I love poking around R&D areas during factory tours and this time I stumbled across what looked to be some type of strangely shaped shading system with motorized louvers. When I asked Childress about it, he told me this was part of a highly custom contract for the Canadian government for its Parliament building. In one of the large debate spaces, the government wanted a system that provided a tightly controlled amount of ambient lighting at all times.
What I was looking at was an assembly that was part of a large arrowhead shape with motorized louvers that would track the sun and adjust for the lumens of light desired on the debate floor. There were a total of 24 of these large groups of motorized louvers.
A prototype of a custom solar control solution developed by Draper for the Canadian Parliament debate floor. The system required a sophisticated computer-controlled sun tracking system to maintain constant lumens on the debate floor at all times
“The louvers are tracking the sun throughout the day,” Childress told me. “So from sunrise to sunset the louvers are moving in three-degree increments following the sun so there’s no direct light. This is all controlled by an algorithm-based control system – it always knows the position of the sun. There are override sensors to see that today it’s not sunny outside, there are not enough lumens to illuminate the space on the debate floor, so the louvers can be wide open.”
A Real Commitment to Training
Like all of the best suppliers out there, Draper has made a real commitment to providing training to customers. I saw multiple examples of dedicated training spaces, and Sitler tells me there are even more than I saw on this visit. Training is hands-on, with active products, so attendees get a real sense of what’s involved with, for example, installing shades.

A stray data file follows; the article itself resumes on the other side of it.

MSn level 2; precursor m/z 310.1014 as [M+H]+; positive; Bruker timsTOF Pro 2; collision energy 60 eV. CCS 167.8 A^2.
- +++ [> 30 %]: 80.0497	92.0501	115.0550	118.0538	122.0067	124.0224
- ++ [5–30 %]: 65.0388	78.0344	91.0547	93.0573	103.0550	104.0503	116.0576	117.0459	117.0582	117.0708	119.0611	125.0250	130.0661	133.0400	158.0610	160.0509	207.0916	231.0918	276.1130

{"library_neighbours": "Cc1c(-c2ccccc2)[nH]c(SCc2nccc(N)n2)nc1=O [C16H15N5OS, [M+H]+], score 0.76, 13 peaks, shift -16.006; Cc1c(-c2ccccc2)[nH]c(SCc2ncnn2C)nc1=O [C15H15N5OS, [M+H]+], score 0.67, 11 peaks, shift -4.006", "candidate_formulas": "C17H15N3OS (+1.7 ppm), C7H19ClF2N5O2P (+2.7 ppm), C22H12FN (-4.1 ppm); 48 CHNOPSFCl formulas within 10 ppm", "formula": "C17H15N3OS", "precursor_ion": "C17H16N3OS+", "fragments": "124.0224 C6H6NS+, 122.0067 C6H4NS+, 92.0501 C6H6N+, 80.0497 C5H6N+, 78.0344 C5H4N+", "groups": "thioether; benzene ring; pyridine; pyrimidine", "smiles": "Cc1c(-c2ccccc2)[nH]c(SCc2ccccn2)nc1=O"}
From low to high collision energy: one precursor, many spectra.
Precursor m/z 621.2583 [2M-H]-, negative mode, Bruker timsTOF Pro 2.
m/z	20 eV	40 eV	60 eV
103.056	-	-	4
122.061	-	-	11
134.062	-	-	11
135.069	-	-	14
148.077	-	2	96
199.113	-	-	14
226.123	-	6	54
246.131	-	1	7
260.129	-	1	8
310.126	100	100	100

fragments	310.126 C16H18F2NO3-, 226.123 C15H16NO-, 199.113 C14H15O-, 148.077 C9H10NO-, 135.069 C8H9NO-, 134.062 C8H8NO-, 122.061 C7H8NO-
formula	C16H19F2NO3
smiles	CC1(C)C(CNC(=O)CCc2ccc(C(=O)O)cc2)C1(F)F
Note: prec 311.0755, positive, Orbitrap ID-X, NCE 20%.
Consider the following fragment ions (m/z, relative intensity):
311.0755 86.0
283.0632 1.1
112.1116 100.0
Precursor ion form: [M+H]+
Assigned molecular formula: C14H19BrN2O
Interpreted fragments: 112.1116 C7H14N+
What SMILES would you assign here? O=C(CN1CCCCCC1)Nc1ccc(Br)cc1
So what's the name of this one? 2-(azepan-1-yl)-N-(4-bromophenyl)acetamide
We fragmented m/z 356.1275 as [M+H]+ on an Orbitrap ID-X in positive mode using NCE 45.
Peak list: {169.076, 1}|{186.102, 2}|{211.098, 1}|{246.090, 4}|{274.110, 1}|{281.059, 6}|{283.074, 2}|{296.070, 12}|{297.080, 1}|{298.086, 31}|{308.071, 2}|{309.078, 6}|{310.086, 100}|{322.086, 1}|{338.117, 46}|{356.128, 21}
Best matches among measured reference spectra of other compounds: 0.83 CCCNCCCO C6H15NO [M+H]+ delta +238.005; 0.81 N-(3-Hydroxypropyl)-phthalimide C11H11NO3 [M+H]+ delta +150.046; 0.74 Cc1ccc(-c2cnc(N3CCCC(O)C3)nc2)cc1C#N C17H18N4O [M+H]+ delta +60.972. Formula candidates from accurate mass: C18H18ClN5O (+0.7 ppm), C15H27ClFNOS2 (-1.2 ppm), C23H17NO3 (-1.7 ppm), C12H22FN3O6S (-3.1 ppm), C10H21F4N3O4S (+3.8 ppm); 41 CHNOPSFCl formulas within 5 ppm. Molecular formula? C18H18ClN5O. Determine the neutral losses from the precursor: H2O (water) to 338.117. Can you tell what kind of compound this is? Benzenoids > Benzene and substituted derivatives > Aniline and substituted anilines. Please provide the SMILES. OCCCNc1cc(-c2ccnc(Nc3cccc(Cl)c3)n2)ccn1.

One of several training spaces Draper provides for training customers on their extensive product line
This commitment to training makes a lot of sense when you consider the breadth of their product lines and the highly different business segments that they address. No one-size-fits-all approach to training would be sufficient.
Moving on to the Factory Floor
As long-time Strata-gee readers know, I’ve been in many different factories in the U.S. and around the world. The Draper facility was massive, well laid out, and efficient.
As we moved to the factory floor, I got my first look at the equipment the company was using. While I’m not an expert on industrial machinery, I have some idea of a well-resourced and set-up facility. And our first stop here made it clear that Draper’s metalworking capabilities are top notch.
This Hypertherm plasma cutter takes the raw steel stock and cuts it down to the size and shape necessary for further machining
This section of the factory is where they manufacture their gym equipment. I saw a bin of newly stamped half-clamps and was able to back-track their manufacturing process all within the space where I was standing. Raw steel and aluminum stock seemed readily available. The raw steel was cut by a Hypertherm plasma cutter to the right shape and size for further machining – sprinkling a fun, sparkling cloud of cut steel like a giant sparkler.
This Komatsu metal press takes the bar stock (background center) and stamps out a half-clamp. Two half-clamps are welded together by a robotic welder, powder coated, and ready for sale
From there, the steel parts were fed into an impressive Komatsu Gap Frame Press to create a half-clamp. These half clamps are fed into the robotic welder and then it is sent off for powder coating for the final finish.
What you end up with is something that looks sort of like this, although this is a different part than we saw in the earlier stages of manufacture. But you get the idea…
At this point in our tour, while my guides checked up ahead to see if we could head over to a certain section, I came upon three employees having a conference on the floor. I asked and they agreed to let me take their picture. Almost as though they came from central casting, I think Pete, Troy, and Carrie really represent the typical down-to-earth, hard-working Midwestern worker.
Draper workers Pete, Troy, and Carrie have a brief conference on the shop floor. Carrie is a Safety Manager for the company
Shade Manufacturing Both Large and Small
From here we moved to where shades are manufactured and it was a bit of an eye-opener. I cannot overstate just how large some of these spaces are – literally as far as the eye can see. Since the company is involved with everything from a shade for a small kitchen window in a residence – to a massive shading solution in a commercial building, they have multiple work cells optimized for each type of product.